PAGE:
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Suck It

  • By Mark Gordon
  • | 7:52 a.m. March 29, 2013
  • | 2 Free Articles Remaining!
  • Entrepreneurs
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Chuck Casagrande's aha inventor moment came while fishing — not for business ideas, but for actual marlins and grouper.

That was back in 2001, when, on his 25-foot boat, Casagrande sought a seat that stuck to the floor while he and his buddies cast a line. He was surprised to discover there was nothing like what he wanted on the market. So Casagrande made his own sticky seat.

To get the chair to stay put, Casagrande combined pipes with vacuum cup technology, which is basically an advanced and stronger suction cup. Casagrande says he doesn't have an engineering mind, but he's always been the creative type. “It was pretty cool,” says Casagrande. “I thought maybe we could make something out of this.”

That's how the company, initially named Sea Chair, was born. But it's only been in the past two years, actually, when the decade-old epiphany morphed into a sustainable business, now called Sea Sucker. In fact, the Palmetto-based company has patented stick-to-it products for three distinct markets: marine, iPads and tablets and bicycles.

The last market, bike racks for cars, is where Sea Sucker has gained the most traction. That's both domestically and abroad, where it has dealer connections that have put it in dozens of foreign countries, including Australia, Israel and South Korea.

The bike rack industry is top-heavy, where companies like Thule and Allen, dominate the market. “There are a lot of bike racks out there,” says Casagrande, “but we have created a different concept. I think we are the fastest-growing bike rack company in the U.S. right now.”

Sea Sucker is run out of a 5,000-square-foot office and warehouse, where employees do some light assembly and manufacturing. The eight-employee company had $1.5 million in sales in 2012, up more than 50% over 2011. Casagrande projects sales will surpass $2 million in 2013. Employees include Casagrande's wife, Joyce Casagrande, and his brother, Greg Casagrande.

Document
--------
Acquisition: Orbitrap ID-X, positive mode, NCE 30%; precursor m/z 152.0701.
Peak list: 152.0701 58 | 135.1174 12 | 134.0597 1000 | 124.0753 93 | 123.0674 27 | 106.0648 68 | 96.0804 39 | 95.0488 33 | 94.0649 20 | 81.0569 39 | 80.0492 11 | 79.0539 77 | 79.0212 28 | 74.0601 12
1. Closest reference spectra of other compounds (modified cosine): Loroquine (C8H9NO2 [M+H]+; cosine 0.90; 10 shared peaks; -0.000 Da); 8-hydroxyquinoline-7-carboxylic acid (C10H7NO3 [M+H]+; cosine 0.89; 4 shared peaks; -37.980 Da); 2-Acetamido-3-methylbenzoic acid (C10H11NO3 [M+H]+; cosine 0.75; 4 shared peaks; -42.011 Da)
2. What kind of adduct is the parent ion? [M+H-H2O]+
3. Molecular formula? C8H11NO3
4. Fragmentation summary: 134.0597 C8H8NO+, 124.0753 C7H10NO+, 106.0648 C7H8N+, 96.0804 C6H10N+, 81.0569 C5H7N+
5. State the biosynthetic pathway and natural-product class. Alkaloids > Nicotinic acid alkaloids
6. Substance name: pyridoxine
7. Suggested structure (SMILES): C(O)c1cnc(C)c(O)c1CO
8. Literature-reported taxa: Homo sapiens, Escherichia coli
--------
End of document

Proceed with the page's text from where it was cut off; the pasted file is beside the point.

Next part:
Despite the recent growth, Casagrande is often met with resistance when he goes to bike gear trade shows or even when he chats with cyclists. Defeating that skepticism is his biggest challenge. “People say 'I'm not putting my bike on a suction cup,'” says Casagrande. “But they don't understand that it's not a suction cup, it's a vacuum cup.”

Suction cups, says Casagrande, have short stickiness lives, and past that, there is no way to time when a suction cup will just give out. But the Sea Sucker vacuum cups have a built in pump that powers the suction. The pump button, further, displays a red line when air pressure begins to decrease. Then the user just needs to re-pump. Sea Sucker bike rack kits cost anywhere from $175 to $550.

On the marine side, Sea Sucker's products can be used to hold everything from fishing rods to beverages cup holders to diving gear. The same industrial vacuum cup suction technology, it turns out, can also hold an iPad to just about any surface.

Casagrande has run several other businesses prior to Sea Sucker, and he still owns a manufacturing company based in suburban Chicago. But he treats Sea Sucker like a bootstrap startup. He hasn't taken a salary yet, for example.
“We are building now,” Casagrande says. “There are sacrifices you have to make in the early stages.”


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